In his article “A World without the West” (March 22), Andrew Bacevich points to the radical change in the geopolitical order that has been taking place for some time now. Among the features of this change that he mentions are “multipolarity, an Eastward shift of economic and military power, the growing irrelevance of Europe—these plus a precipitous decline in America’s global standing.” He is to be commended for his perceptiveness and sober realism.

The decline of the West was first announced in recent times by Oswald Spengler in his two-volume work published almost a hundred years ago. Commonweal does not centrally deal with the philosophy and theology of history, but there are at least two important aspects of that phenomenon that should concern it as a liberal Catholic journal.

The first is the field of global Christianity. As is well known by now, Europe is a post-Christian continent and the growth of Christianity has stalled in the United States. The spread of Christianity is occurring now in Africa, Asia, and Latin America, and we are witnessing new cultural and theological expressions associated with this spread, from various forms of liberation theology to varieties of Pentecostal Christianity. They give rise to articulations that are quite different from the discourse that usually appears in these pages, which, as Bacevich points out, remains sadly stuck both in the past and in a “Western” paradigm.

A second aspect worth heeding is in the areas of religious pluralism and the theology of religions, areas that deal with the encounter of Christianity with non-Christian traditions. These areas bring multiculturalism within the North American context and deal as well with the encounter of different religions and cultures that is a marked feature of the post–World War II religious and social scene. “Whose religion is Christianity?” the late Lamin Sanneh of Yale asked in his exposition of “the Gospel beyond the West.” The answer comes in the guise of post-European and post-Western forms of Christian expression that are revolutionizing Christian thought.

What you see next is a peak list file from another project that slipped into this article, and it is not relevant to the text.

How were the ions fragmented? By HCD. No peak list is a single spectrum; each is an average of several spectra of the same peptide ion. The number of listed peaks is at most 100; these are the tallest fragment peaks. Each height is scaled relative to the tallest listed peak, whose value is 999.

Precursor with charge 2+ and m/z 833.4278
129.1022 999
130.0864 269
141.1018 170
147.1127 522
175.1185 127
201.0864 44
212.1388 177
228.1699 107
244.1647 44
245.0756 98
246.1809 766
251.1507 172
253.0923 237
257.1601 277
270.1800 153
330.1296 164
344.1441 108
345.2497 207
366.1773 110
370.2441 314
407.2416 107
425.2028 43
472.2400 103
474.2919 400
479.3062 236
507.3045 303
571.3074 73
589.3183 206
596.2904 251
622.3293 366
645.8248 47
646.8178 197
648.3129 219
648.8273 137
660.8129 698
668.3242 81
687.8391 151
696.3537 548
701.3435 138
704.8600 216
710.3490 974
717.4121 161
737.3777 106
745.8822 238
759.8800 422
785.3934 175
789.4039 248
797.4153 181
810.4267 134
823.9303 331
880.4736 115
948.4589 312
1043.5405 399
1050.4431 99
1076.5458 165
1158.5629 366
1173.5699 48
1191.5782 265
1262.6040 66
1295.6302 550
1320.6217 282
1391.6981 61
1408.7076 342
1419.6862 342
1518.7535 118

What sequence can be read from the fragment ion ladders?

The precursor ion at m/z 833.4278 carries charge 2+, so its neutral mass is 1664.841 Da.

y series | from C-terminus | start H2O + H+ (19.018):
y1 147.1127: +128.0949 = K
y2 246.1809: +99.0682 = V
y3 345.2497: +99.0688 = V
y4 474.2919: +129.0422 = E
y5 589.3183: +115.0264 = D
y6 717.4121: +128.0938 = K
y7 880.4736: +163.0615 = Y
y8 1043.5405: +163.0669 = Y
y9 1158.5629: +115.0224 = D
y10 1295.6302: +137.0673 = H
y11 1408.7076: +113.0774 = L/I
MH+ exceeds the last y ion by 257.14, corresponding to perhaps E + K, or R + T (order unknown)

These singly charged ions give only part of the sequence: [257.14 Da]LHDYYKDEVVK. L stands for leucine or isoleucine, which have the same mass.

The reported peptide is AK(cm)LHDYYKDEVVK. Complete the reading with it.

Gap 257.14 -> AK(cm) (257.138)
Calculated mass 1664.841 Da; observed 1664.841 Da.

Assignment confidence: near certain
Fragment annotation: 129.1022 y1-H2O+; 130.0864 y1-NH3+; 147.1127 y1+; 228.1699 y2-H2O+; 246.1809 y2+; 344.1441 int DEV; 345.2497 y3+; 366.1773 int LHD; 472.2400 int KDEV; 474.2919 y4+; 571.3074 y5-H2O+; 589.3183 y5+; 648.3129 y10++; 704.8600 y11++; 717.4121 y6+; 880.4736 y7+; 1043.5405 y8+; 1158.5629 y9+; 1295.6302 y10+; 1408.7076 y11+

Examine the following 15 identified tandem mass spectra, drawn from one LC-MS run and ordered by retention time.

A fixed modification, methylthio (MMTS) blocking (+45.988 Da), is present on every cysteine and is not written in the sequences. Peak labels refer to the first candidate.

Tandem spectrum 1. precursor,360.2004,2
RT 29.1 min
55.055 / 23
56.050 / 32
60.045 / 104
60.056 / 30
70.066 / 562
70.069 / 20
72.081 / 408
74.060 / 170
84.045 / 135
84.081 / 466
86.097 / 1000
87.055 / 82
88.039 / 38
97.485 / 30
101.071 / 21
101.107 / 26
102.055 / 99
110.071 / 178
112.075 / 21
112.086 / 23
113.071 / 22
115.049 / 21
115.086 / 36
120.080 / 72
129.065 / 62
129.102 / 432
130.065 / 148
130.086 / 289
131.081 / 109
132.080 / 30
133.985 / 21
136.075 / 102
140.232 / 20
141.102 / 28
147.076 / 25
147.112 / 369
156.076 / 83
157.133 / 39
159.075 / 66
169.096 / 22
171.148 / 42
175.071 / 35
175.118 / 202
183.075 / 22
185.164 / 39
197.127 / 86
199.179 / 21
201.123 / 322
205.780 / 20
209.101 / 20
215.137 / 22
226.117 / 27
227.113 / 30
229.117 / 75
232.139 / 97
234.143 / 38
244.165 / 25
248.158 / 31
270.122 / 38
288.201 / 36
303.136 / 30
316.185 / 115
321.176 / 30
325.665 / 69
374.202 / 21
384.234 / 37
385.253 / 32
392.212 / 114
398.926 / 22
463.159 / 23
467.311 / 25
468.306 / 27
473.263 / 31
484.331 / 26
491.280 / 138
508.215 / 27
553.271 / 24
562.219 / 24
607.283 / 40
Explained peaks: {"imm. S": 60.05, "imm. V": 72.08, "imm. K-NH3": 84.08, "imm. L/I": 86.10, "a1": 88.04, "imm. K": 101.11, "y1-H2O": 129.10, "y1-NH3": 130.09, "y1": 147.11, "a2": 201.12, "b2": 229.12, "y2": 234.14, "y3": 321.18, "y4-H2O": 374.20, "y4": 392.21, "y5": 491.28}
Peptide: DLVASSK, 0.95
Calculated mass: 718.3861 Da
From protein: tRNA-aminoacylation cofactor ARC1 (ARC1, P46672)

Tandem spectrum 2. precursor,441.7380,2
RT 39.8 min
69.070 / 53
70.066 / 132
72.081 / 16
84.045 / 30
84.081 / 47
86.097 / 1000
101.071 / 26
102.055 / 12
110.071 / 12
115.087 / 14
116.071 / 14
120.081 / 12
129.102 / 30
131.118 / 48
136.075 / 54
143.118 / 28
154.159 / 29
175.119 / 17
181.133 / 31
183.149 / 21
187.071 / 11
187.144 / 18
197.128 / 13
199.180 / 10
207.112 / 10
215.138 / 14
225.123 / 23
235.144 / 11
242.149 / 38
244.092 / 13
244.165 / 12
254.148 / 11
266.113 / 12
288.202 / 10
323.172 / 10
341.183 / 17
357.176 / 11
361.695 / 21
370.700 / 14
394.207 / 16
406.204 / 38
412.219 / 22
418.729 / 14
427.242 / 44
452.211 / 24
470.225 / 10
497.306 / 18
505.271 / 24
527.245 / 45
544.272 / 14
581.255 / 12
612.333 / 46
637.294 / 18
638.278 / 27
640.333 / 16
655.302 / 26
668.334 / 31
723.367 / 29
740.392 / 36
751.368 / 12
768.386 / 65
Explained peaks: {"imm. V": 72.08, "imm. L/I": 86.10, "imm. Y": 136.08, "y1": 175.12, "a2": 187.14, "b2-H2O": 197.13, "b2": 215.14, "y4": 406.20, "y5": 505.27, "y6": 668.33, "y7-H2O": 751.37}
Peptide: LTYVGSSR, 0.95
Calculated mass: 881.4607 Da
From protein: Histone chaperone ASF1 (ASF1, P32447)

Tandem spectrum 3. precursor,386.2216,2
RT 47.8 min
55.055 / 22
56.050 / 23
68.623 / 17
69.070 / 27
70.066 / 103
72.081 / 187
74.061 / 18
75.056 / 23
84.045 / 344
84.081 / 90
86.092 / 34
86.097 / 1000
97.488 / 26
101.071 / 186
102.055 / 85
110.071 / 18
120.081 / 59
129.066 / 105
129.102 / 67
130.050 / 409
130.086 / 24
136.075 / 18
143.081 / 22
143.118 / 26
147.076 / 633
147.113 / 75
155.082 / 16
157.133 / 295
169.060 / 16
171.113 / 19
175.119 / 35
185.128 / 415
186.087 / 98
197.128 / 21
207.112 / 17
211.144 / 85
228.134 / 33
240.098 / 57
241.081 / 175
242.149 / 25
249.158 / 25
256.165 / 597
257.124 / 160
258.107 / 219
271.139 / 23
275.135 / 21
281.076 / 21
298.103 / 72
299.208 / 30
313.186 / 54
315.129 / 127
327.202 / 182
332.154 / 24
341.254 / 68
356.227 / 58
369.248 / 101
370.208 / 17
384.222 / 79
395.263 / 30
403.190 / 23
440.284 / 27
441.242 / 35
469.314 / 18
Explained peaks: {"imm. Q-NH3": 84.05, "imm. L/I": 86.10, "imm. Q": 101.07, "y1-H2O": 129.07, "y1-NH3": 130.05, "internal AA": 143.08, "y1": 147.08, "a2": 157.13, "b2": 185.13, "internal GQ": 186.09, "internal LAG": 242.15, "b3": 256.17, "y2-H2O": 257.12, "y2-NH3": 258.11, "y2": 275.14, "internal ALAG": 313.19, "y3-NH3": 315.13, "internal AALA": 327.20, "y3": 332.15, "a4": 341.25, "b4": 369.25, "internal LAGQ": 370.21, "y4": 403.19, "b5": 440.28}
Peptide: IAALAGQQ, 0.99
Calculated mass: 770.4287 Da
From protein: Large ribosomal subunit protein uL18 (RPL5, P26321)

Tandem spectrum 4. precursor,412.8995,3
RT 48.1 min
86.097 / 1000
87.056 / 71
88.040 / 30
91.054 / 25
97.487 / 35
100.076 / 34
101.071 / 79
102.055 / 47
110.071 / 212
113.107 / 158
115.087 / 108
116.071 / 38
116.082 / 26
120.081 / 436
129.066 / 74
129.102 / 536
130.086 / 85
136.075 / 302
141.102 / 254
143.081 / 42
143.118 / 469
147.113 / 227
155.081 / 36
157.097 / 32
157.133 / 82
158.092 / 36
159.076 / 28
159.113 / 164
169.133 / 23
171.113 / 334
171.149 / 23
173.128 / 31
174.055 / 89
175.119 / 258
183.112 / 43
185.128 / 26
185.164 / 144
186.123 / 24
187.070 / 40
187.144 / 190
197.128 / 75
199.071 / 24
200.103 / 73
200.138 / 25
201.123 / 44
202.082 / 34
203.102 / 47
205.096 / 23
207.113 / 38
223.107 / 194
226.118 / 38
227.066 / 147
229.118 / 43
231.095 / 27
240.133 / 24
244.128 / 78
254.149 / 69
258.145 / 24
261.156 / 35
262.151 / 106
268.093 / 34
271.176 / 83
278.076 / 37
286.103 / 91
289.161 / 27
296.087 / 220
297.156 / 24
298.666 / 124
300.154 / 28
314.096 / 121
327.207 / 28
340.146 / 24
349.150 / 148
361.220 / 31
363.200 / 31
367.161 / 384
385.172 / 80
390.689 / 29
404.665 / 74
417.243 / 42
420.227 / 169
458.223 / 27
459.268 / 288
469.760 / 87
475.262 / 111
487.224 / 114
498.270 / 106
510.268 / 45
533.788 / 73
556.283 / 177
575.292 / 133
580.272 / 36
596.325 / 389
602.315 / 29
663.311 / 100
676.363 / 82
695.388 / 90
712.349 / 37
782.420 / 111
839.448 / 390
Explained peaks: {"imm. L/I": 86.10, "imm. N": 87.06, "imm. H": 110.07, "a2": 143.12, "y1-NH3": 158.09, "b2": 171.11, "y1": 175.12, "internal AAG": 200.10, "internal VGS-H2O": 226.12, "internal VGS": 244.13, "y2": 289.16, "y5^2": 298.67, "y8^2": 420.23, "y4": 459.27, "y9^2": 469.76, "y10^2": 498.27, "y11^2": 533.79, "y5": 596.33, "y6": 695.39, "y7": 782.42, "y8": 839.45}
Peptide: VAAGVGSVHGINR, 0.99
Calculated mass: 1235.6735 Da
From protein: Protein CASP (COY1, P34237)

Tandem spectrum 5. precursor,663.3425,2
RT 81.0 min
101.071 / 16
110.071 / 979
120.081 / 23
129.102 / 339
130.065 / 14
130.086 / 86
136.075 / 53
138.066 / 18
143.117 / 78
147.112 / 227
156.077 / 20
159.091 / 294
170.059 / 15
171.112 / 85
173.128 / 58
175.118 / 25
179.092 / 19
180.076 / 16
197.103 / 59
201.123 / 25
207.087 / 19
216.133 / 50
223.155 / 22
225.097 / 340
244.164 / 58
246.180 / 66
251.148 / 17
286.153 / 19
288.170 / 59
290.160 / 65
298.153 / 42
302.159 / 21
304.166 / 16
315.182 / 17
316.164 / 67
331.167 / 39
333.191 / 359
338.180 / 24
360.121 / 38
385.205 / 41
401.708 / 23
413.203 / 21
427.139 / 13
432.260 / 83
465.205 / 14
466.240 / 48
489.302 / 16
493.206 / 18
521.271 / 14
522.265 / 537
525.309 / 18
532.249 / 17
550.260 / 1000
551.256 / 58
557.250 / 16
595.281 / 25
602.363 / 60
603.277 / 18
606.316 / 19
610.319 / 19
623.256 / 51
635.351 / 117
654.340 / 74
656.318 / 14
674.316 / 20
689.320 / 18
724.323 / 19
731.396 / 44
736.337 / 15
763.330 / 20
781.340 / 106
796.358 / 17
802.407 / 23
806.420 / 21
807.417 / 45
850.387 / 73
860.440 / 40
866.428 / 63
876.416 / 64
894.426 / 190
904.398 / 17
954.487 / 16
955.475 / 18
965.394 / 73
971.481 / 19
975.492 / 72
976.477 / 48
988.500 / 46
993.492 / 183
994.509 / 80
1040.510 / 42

Many divinity schools and departments of religious studies in the United States have registered these changes in their courses and curricula. It would serve Commonweal well to pay attention to these changes also. If it does not, it risks the danger of parochialism, insensitivity to cultural and historical change.

Joseph Prabhu
Professor Emeritus of Philosophy
California State University, Los Angeles


Thank you to Charles R. Morris for his column “Time for a Wealth Tax” (April 12). He’s absolutely right that Senator Warren’s proposed wealth tax is a good idea. However, it may be a little timid. Back in 1981 the 99 percent owned 75 percent of all personal wealth. (Those who crave details will find plenty in the “People’s Dividend” petition at Today the 99 percent’s share has declined to 60 percent, due to globalization, automation, and the preferential taxation of the owners of financial assets. Warren’s proposed wealth tax would generate about $200 billion a year. To get back to 75 percent would take giving the 1 percent an annual haircut sufficient to hold their current share of wealth constant and let the rest of us catch up, about $1.5 to $2 trillion a year. Distributing the haircut’s proceeds to everyone in the United States would give every person about $4,500 to $6,000 a year. That might help create a consensus in favor of passing whatever tax laws or constitutional amendments would be necessary to get back to 75 percent.

Tom Clarkson
Vienna, Va.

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Published in the May 17, 2019 issue: View Contents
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